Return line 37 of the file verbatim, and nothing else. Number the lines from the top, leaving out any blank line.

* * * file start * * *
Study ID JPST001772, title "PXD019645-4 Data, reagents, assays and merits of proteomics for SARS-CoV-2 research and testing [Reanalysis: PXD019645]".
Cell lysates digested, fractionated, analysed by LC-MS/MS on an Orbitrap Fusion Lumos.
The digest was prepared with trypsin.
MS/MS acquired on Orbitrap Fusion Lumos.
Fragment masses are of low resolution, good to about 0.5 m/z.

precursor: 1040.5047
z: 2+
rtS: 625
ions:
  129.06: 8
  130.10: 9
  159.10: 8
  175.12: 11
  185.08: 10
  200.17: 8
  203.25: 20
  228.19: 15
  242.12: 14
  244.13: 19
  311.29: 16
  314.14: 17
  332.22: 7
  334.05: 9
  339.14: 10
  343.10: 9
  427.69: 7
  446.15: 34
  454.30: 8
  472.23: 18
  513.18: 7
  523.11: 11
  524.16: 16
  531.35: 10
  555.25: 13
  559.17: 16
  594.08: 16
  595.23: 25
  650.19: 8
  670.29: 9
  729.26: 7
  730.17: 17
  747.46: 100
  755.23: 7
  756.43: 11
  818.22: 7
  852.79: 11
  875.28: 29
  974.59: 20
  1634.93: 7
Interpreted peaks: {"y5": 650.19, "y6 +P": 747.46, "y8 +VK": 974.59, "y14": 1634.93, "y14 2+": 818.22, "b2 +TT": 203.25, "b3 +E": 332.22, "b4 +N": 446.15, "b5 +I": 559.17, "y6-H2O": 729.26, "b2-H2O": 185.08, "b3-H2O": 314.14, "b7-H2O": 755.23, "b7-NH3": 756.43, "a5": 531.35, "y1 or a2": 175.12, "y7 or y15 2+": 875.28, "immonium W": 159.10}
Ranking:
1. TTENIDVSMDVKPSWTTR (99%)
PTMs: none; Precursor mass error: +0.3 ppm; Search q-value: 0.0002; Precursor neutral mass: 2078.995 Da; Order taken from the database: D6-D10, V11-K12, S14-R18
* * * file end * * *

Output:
  595.23: 25